3. 3. A D Figure 3: An illustration of the eye detection heuristics (left) and the search area reduction (right) Screen Backlight Video User tracking unit Camera lamp User u0 presence High-voltage Vb Voltage detector inverter converter u1 Eye (R,G,B) Figure 5: Examples of correct eye-detection Display detector memory, input images were 160x120 pixels in size. The SSR filter was 30x20 pixels in size. The total power consumption of Figure 4: System overview the design was 150mW, which is 35 times less than software implementation on a desktop PC [Moshnyaga et al. 2009]. Table 1: Results of evaluation on test sequences 4 Experimental Evaluation Test Frames Positives Negatives Accuracy True False True False (%) 1 151 127 0 6 18 88 4.1 Eye-Detection Accuracy 2 240 149 1 65 25 89 To evaluate accuracy of the gaze detector, we ran four different 3 100 74 0 16 10 90 tests each of each conducted by different users. The users were 4 180 142 4 18 24 84 Average 167 123 1 26 19 88 free to look at the camera/display, read from the materials on the table, type text, wear eyeglasses, move gesticulate or even leave Fig. 3 (right) demonstrates the search area reduction by our algo- the PC whenever wanted. Fig.5 illustrates the detection results rithm: the dashed line shows the area defined by background on 4 images. The + marks depict positions where the system extraction; the dotted line depicts the area obtained by skin- assumes the eyes to be. As we see, even though the lighting color-segmentation; the plain (dark line) shows the area around conditions of faces vary, the results are correct. Ordinary pairs the BTE pattern found in the previous image frame; white of glasses (see Fig.5, top row) have no bad effect on the per- crosses show the computed locations of eyes. formance for frontal faces. In some face orientations, however, the frame of pair of glasses can hide a part of eye ball, causing the system to loose the eye. Or sometimes it takes eyebrow or 3 Implementation hair as an eye and tracks it in the following frames. Table 1 summarizes the results. Here, the second column de- We implemented the proposed PC display power management picts the total number of frames considered in the test; columns system in hardware. Fig.4 outlines the block-diagram of the marked by ‘True’ and ‘False’ reflect the number of true and system. The user tracking unit receives an RGB color image and false detections, respectively, for positive and negative cases. outputs two logic signals, u1,u0. If the user is detected in the The false positives correspond to cases in which one of the eyes image, the signal u0 is set to 1; otherwise it is 0. The zero value is tracked on the eyebrow or on the hair near the eye. The false of u0 enforces the voltage converter to shrink the backlight sup- negatives reflect cases in which the user gazed off the screen ply voltage to 0 Volts, dimming the display off. If the eye-gaze (the both eyes are tracked on the eyebrows). Accuracy column detector determines that the user looks at screen, it sets u1=1. shows the ratio of true decisions to the total number of decisions When both u0 and u1 are 1, the display operates as usual. If the made. As the tests showed, the eye tracking accuracy of pro- user’s gaze has been off the screen for more than N consecutive posed system is quite high (88% on average). frames, u1 becomes 0. If u0=1 and u1=0, the voltage converter lowers the input voltage (Vb) of the high-voltage inverter by 4.2 Energy Reduction Efficiency ∆V. This voltage drop lowers backlight luminance and so shrinks the power consumption of the display. Any on-screen Next, we estimated the energy efficiency of the proposed cam- gaze in this low power mode reactivates the initial backlight era–based power management system by measuring the total luminance and moves the display onto normal mode. However, power consumption taken from the wall by the system itself and if u0=0 and the backlight luminance has already reached the the 17” IO-DATA TFT LCD display controlled by the system. lowest level, the display is turned off. Fig.6 profiles the results measured per frame on a 100sec The user-tracking unit was realized on a single Xilinx FPGA (2000frames) long test. In the test, the user was present in front board connected to VGA camera through parallel I/O interface. of the display (frames 1-299, 819-1491, 1823-2001); moved a See [Moshnyaga, et al, 2009] for details. The unit operates at little from the display but still present in the camera view 48MHz frequency, 3.3V voltage and provides eye tracking at (frames 1300 to 1491); and stepped away from the PC disap- 20fps rate. Due to capacity limitations of the on-chip SRAM pearing from the camera (frames 300-818, 1492-1822). The 115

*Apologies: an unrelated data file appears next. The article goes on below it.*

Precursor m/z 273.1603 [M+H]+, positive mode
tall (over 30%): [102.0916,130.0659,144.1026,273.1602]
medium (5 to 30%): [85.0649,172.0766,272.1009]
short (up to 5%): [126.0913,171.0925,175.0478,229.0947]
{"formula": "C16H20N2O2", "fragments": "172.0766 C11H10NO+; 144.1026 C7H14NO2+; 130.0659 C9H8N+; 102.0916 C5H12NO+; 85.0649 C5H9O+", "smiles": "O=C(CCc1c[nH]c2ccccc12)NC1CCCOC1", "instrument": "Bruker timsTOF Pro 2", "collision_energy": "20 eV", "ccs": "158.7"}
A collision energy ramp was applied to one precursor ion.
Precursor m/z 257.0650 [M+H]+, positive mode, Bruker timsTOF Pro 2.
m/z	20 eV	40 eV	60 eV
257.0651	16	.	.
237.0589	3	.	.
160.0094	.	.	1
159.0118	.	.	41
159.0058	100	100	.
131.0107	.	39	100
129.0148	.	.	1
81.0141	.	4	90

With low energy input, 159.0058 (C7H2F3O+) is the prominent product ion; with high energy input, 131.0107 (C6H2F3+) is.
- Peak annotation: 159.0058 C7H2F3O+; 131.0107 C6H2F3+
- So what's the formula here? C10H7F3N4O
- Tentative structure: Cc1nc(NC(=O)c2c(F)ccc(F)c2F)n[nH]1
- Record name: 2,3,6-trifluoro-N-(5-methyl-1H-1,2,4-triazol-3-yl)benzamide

4. 4. 40 The total power overhead of the system is 960mW. Even ACPI though the system takes a little more power than ACPI (see 35 30 Gaze Gaze horizontal line in Fig.6) in active mode, it saves 36% of the total on on screen screen energy consumed by the display on this short test. In environ- 25 ments when users frequently detract their attention from the Power (W) Gaze off screen 20 screen or leave computers unattended (e.g. school, university, 15 office) the energy savings could be significant. No user No user 10 User is 5 present 5 Conclusion 0 1 501 1001 1501 2001 In this paper we presented a novel eye-tracking application, namely display power management, and outlined an implemen- Frame tation technology which made the application viable. Experi- Figure 6: Display power consumption per frame ments showed that the camera-based display power management is more efficient than the currently used ACPI method due to its ability to adjust the display power adaptively to the viewer be- havior. The application-specific algorithm optimizations and eye-tracking implementation in hardware allowed us reduce the power overhead below 1W yet satisfying real-time and high accuracy requirements of the application. However, this power can be reduced even further should custom design be performed. In the current work we restricted ourselves to a simple case of a singular user monitoring. However, when talking about moni- toring in general, some critical issues arise. For instance, how should the technology behave when handling more than one person looking at screen? The user might not look at screen while the others do. Concerning this point, we believe that a feasible solution is to keep the display active while there is someone looking at the screen. We are currently investigating the issue as well as the influence of camera positioning, user gender/race etc. References ACPI: Advanced Configuration and Power Interface Specification, 2004, Sept., Rev. 3.0, YAMAMOTO S., AND MOSHNYAGA V.G. 2009. Algorithm optimizations for low-complexity eye tracking, Proc. IEEE SMC, 18-22 MOSHNYAGA V.G., HASIMOTO K., SUETSUGU T., HIGASHI S. 2009. A hardware implementation of the user-centric display energy management, Proc. PATMOS 2009, LNCS 5953, 56-65. DAI, X., AND RAYCHANDRAN, K. 2003. Computer screen power management through detection of user presence, US Patent 6650322. DOUXCHAMPS D., AND CAMPBELL N. 2008, Robust real time face tracking for the analysis of human behavior, in Machine Learning for multimodal Interaction, LNCS 4892, 1-10. Fujitsu-Siemens Report 2007, Energy savings with personal computers, Figure 7: Screenshots of display and corresponding Fujitsu-Siemens Corp. power consumption: when the user looks at screen, the saving/prof_desk_prod.html screen is bright and power is 35W (top picture); else the Global Citizenship Report, Hewlett-Packard Co., 2006, screen is dimmed and is power 15.6W (bottom picture) hp2006gcreport_lowres.pdf system was set to step down from the current power level if the KAWATO S., AND OHYA J. 2000, Two-step approach for real-time eye- tracking with a new filtering technique. Proc. IEEE SMC, 1366-1371 eye-gaze off the screen was continuously detected for more than 15 frames (i.e. almost 1 sec). The ACPI line shows the power KAWATO S., TETSUTANI N., OSAKA K. 2005. Scale-adaptive face detection and tracking in real time with SSR filters and support vector consumption level of the ACPI. machine, IEICE Trans. Information &Systems, E88-D, (12) 2857-2863. We see that our technology is very effective. It changes the MORIMOTO, C., MIMICA, M. R.M. 2004. Eye gaze tracking techniques display power accordingly to the user behavior; dimming the for interactive applications, Computer Vision and Image Understanding, display when the user gaze is off the screen and powering the 98 (2004) (1), 4–24 display up when the user looks at it. Changing the brightness MAHESRI, A., VARDHAN, V. 2005. Power Consumption Breakdown on a from one power level to another in our system takes only 20ms, Modern Laptop, Proc. Power Aware Computing Systems, LNCS (3471), which is unobservable for the user. Fig.7 shows the brightness of 165-180. the screenshots and the corresponding power consumption level PARK, W.I. 1999. Power saving in a portable computer, EU Patent, (see the numbers displayed on the down-right corner of the EP0949557. screenshots; the second row from the bottom shows the power). 116